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The Top 10 List of things I’d like to see changed in the Workers’ Compensation law (Continued)

By Tracy W. Cary, Alabama Workers' Compensation Attorney

In a previous blog, I listed Number 10, The table of scheduled members, which is a rather bizarre list of 34 body parts or combinations of body parts found in Ala. Code § 25-5-57(a)(3) with a corresponding number of weeks a worker may be compensated if he is unfortunate enough to be injured while at work.

Number 9: No recovery for psychological injuries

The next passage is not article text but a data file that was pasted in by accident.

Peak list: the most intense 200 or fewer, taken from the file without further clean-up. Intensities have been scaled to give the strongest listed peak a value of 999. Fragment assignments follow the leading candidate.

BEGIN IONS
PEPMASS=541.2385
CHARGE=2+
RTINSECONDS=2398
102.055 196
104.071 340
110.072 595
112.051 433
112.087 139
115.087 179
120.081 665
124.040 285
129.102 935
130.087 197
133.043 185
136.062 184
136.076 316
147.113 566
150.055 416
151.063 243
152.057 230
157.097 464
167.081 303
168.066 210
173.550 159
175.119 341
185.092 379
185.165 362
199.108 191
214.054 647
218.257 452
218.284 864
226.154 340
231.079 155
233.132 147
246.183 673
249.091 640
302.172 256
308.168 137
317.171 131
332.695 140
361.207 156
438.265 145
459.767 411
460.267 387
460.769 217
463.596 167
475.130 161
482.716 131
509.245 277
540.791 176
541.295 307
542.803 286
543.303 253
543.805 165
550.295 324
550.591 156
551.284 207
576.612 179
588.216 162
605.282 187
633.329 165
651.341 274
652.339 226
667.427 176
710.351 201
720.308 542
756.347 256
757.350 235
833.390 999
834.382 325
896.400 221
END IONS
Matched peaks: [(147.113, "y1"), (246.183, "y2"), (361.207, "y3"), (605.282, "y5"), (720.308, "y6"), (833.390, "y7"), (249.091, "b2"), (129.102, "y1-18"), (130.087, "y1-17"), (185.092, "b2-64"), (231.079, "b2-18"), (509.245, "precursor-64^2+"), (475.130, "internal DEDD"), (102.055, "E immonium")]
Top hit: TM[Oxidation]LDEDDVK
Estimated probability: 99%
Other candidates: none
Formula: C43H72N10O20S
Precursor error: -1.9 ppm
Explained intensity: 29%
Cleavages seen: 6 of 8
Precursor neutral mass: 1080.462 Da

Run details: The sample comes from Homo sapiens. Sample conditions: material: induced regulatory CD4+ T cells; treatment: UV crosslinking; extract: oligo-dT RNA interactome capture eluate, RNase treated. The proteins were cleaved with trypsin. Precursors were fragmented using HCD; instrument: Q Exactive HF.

The Act provides that workers get no workers’ compensation benefits if their work produces a mental disorder or injury. This is because Ala. Code § 25-5-1(9) limits the definition of an “injury” for the purposes of the workers’ compensation law such that it does not include a mental disorder or mental injury that has neither been produced nor been proximately caused by some physical injury to the body. In other words, under Alabama law, for an employee to recover for psychological disorders, the employee must have suffered a physical injury to the body and that physical injury must be a proximate cause of the psychological disorders. Ex parte Vongsouvahn, 795 So. 2d 625 (Ala. 2000). Without claiming to have any expertise in psychology, it seems that some, if not many psychological problems would not have a physical cause. If a particular high-stress occupation was the clear cause of a psychological injury, then in the interest of fairness, the Act should permit recovery for the injury. In order to allay concerns that allowing such a recovery would turn Alabama into California which has the nation’s highest workers’ compensation premiums, a strict standard of proof could be applied before such recovery could be permitted.